At Galdos, we have been saying for some time that Spatial Data Infrastructure (SDI) should be thought of in terms of wide area application integration (see “Spatial data infrastructure: So close, yet so far? ”), a view we have backed up by developing INtune, a data service synchronization framework for heterogeneous spatial data services such as database and sensor applications (see www.galdosinc.com/products/intune ). In fact, INtune is developed on a message bus, and is perfect for using in the development of wide area applications, integrating the functions of multiple agencies. We have also talked about the need to think of SDI first in the context of urban environments, rather than at the national or even state level, a view we support through INtune by enabling automatic fine-grained update of 3D city models on wide area networks. We have even noted, as a natural consequence of the previous two statements, that SDI should really be just about information integration, and should just include geospatial information rather than making geospatial information the central focus. The notion of an Enterprise GIS, or a GIS Center, is especially off centre in this respect.
It is gratifying, therefore, to see that a slow shift is taking place in exactly these directions.
British Columbia has moved its SDI out of the spatial domain altogether; it is no longer GeoBC, but DataBC. GeoBC still exists, of course, but now it is more focused on the acquisition of geographic information, while the DataBC people are perfectly happy handling all types of data, including geospatial data. Yesser, the e-Government organization in Saudi Arabia, has gone even further, announcing plans to deploy a national government service bus through which they intend to provide access to government information and to enable the integration of information and applications across government departments, including those that deal with geospatial information. The Ministry of Municipal and Rural Affairs (MOMRA) in Saudi Arabia has a waiting application in its plans to integrate the municipal databases across the country into a national municipal map, while the General Commission for Survey (GCS) could well leverage this infrastructure to build the national SDI. All very good signs.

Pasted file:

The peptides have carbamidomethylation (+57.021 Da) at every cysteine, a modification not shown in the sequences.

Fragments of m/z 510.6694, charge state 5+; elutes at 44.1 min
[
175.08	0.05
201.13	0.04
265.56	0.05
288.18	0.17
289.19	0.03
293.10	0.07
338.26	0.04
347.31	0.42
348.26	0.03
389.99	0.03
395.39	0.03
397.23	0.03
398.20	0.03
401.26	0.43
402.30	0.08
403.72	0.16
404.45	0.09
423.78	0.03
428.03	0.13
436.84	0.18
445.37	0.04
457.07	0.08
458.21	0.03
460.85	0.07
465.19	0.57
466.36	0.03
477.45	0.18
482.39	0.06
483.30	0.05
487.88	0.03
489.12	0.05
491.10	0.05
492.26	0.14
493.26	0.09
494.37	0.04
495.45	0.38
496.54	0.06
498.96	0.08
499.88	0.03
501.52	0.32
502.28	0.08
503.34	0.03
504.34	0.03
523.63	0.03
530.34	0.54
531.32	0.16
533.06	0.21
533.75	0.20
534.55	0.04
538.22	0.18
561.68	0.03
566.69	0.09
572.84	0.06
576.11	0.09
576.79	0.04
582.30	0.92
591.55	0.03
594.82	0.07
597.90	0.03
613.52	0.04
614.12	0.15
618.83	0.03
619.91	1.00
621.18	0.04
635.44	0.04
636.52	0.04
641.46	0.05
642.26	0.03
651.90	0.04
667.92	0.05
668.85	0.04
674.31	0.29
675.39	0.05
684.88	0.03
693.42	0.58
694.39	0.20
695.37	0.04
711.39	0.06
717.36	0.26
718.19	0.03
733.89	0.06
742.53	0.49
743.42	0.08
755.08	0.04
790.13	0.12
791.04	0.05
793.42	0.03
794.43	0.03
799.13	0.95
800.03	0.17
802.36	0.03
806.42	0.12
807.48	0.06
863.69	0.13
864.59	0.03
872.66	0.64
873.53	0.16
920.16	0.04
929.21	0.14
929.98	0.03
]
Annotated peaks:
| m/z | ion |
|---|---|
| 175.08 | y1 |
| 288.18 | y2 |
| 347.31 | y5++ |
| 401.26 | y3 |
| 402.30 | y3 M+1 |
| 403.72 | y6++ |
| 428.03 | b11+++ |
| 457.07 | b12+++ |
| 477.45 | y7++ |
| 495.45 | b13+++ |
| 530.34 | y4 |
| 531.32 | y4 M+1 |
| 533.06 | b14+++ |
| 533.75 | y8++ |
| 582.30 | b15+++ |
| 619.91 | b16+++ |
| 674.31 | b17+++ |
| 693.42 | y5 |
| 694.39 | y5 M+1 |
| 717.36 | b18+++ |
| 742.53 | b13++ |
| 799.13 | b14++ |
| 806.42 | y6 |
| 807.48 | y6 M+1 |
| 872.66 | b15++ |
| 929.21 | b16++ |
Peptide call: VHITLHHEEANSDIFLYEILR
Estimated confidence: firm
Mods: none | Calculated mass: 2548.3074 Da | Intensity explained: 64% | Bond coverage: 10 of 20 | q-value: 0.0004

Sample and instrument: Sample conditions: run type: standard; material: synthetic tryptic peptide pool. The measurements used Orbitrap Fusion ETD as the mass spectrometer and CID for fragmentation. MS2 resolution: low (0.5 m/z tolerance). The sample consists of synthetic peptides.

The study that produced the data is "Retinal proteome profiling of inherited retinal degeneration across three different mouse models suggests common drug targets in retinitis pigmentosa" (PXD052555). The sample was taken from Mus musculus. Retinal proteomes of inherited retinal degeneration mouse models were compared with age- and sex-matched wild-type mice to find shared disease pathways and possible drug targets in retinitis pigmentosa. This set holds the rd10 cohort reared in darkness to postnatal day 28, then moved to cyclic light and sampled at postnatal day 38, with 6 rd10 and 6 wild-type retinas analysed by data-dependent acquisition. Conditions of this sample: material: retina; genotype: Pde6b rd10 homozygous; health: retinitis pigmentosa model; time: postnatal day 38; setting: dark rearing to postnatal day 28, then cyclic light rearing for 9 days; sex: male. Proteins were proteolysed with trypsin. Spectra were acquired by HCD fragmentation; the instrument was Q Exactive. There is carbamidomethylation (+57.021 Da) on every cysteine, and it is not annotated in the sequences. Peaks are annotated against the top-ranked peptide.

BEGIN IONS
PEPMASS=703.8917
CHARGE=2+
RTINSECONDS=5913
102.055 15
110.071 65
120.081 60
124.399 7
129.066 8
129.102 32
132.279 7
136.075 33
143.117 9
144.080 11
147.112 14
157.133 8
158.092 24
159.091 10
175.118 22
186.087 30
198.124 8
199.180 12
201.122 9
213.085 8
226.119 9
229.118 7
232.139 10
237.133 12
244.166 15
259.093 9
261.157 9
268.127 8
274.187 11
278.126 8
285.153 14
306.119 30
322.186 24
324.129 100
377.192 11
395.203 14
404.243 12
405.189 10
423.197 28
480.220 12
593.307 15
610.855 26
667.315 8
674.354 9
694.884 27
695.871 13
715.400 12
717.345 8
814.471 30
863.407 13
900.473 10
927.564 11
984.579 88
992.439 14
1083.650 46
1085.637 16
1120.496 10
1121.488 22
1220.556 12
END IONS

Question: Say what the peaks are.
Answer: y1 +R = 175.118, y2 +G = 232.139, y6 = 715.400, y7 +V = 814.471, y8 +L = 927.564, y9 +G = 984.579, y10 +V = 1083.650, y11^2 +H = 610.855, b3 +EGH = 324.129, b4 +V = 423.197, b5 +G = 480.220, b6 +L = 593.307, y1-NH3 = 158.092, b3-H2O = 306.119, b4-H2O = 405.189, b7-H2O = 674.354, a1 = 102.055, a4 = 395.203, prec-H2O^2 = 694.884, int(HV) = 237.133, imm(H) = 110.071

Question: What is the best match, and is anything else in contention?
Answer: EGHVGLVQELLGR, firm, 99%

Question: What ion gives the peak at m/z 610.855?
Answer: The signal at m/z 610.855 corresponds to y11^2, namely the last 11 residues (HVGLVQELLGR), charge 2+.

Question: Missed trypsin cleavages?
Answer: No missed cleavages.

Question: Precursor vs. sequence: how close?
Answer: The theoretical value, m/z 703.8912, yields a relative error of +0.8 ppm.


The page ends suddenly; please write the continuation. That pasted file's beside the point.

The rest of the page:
In the past few years, we have seen many words that effectively mean (or ought to mean) the same thing. Geospatial Mashups. Digital Cities. Spatial Data Infrastructures. Information Infrastructures. Government Service Buses. GIS Centers. Enterprise GIS. Enterprise Business Information Systems. Everything is indeed connected, and the ability to build wide area applications – Pan-Enterprise Applications (the true intent of SDI from a way back) – is increasingly being recognized.